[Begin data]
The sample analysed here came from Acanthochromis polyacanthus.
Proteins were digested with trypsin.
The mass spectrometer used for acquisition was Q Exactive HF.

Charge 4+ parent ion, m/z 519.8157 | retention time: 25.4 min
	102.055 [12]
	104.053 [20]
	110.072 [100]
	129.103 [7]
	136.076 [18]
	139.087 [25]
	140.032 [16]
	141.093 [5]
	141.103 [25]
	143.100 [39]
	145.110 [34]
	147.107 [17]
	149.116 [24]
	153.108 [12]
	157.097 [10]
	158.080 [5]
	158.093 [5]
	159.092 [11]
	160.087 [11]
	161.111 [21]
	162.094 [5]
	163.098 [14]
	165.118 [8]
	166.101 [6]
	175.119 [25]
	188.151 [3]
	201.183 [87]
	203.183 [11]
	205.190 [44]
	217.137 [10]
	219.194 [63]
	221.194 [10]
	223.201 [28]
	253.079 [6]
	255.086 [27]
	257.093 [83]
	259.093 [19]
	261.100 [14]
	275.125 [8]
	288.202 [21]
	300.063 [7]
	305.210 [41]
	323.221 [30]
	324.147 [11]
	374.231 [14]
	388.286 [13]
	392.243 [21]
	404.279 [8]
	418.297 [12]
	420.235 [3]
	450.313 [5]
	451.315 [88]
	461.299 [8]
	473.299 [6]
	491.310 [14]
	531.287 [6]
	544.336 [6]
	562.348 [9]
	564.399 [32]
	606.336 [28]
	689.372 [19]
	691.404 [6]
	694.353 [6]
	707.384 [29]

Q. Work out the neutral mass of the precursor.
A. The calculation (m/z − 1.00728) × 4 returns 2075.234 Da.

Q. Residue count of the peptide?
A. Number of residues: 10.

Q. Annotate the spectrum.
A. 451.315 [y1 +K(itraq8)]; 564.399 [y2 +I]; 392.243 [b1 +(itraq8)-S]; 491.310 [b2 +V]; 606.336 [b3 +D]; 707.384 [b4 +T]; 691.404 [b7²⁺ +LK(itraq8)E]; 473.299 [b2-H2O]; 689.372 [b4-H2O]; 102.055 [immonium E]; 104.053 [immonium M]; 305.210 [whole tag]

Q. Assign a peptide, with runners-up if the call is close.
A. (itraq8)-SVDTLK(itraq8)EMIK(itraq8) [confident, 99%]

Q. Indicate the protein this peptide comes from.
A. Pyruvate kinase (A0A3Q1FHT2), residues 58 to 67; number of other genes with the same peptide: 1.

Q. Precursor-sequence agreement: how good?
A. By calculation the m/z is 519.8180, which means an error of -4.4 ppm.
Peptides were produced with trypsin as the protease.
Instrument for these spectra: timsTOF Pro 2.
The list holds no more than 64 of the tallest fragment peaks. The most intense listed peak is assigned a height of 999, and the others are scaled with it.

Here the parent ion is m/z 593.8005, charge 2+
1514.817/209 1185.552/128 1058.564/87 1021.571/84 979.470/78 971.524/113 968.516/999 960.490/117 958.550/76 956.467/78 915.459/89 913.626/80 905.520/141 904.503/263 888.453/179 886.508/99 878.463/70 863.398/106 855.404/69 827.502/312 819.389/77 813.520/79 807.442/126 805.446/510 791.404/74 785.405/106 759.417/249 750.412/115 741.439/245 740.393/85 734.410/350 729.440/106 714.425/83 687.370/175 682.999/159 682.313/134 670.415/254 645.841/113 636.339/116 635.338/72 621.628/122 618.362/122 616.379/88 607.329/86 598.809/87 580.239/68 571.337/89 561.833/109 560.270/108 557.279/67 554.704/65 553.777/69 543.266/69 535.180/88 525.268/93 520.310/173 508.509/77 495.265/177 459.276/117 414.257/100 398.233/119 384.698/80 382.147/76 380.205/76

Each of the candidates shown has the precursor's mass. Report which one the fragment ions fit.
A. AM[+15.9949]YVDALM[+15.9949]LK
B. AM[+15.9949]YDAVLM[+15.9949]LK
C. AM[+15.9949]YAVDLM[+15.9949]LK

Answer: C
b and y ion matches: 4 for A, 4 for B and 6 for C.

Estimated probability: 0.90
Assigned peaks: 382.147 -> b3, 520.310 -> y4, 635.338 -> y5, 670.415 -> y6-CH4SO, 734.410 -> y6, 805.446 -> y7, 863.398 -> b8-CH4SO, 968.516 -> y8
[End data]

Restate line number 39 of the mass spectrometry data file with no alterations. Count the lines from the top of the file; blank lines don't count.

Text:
	255.086 [27]